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How to Keep My Immune System Up During Menses

by
author image Helen Holzer
Helen Holzer is a veteran journalist who began writing in 1972 and has lived all over the country. She has written and edited on nearly every topic for major daily newspapers and other publications. She has also been a book reviewer and currently lives in the Pacific Northwest. She has a Bachelor of Arts in journalism from the University of Minnesota.
How to Keep My Immune System Up During Menses
Exercise and an iron-rich diet keep you fit during menses. Photo Credit Polka Dot Images/Polka Dot/Getty Images

During menses, or menstruation, a female sheds blood during her monthly cycle. This period can be draining for many girls and women, and they do not feel their best. The body can be particularly receptive to outside factors during the menstrual cycle, such as stress and immune system cell changes, notes the United States National Library of Medicine. The body goes through its cyclic repair during menses, as the many molecular and cellular interactions that are part of menstruation take place. Keeping your body healthy and your immune system at its strongest is especially important at “that time of the month.”

Step 1

Adopt a healthy lifestyle. Build up your immune system by following several life strategies. Eat a healthy diet. Get regular exercise. If you smoke, try a cessation program. Drink only in moderation. Sleep seven to eight hours each night. Wash your hands frequently. See your doctor regularly.

Step 2

Begin a healthy diet routine featuring regular nourishment and nutrients. The malnourished have always been more susceptible to disease, yet there are still few studies that prove proper nutrition improves our immune system, notes Harvard Health Publications.

Menstruation requires the intake of more iron-rich foods, such as spinach, nuts, beans, peppers, peas, tofu, fish, poultry and beef.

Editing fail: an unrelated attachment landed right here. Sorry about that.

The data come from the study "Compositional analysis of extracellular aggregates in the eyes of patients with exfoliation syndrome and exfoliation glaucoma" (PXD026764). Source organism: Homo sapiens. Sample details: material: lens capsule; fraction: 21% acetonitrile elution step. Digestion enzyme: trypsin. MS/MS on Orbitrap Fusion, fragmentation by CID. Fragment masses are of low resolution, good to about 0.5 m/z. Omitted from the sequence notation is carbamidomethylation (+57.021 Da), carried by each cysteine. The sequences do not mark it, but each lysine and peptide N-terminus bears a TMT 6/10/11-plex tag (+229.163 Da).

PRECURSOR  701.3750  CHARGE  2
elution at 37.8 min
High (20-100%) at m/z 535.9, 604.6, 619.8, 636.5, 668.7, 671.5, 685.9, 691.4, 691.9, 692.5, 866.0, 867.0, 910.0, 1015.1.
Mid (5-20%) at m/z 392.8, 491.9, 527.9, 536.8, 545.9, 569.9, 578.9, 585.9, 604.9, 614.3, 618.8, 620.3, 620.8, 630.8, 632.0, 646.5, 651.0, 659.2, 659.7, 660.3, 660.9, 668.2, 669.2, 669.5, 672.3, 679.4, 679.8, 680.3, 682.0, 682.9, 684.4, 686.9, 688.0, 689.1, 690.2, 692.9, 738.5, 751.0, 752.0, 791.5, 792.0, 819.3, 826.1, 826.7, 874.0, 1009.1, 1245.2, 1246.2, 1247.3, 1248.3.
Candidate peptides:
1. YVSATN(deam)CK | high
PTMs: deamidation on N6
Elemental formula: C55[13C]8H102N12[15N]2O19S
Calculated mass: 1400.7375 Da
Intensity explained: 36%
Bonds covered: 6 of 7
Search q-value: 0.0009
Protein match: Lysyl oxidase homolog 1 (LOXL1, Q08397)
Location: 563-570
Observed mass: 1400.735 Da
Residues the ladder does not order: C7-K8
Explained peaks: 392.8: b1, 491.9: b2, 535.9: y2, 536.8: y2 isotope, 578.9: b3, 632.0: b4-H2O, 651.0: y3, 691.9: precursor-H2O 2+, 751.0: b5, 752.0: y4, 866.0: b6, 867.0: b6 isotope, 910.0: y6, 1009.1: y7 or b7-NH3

Step 3

Add vitamins to your diet to assist your immune system in fighting microorganisms. Try selenium, which has been shown to fight some cancers. Take vitamin A for fighting infectious diseases. Avoid possible bacterial infections by taking vitamin B2. Vitamin B6 deficiency can lower the immune response, while vitamin D has been effective in fighting off tuberculosis. Take 15 to 25 mg of zinc daily to keep your immune cells healthy.

Step 4

Exercise regularly. Exercise contributes to general good health just like a healthy diet. It promotes good circulation, which allows the immune system to do its job more efficiently.

Employ each of the three types of exercise to achieve physical fitness. These include flexibility for gentle stretching, such as tai chi or yoga, and strengthening workouts for isometric or isotonic resistance. Cardiovascular exercise involves aerobic rhythmic activities like dancing, swimming, cycling or walking.

Step 5

Cut down on stress. Chronic stress takes a toll on the immune system. Although everyone's markers for stress are different, continued worry affects sleep and relaxation. Take some time each day for a favorite activity that will relax you, such as reading, aromatherapy or listening to music.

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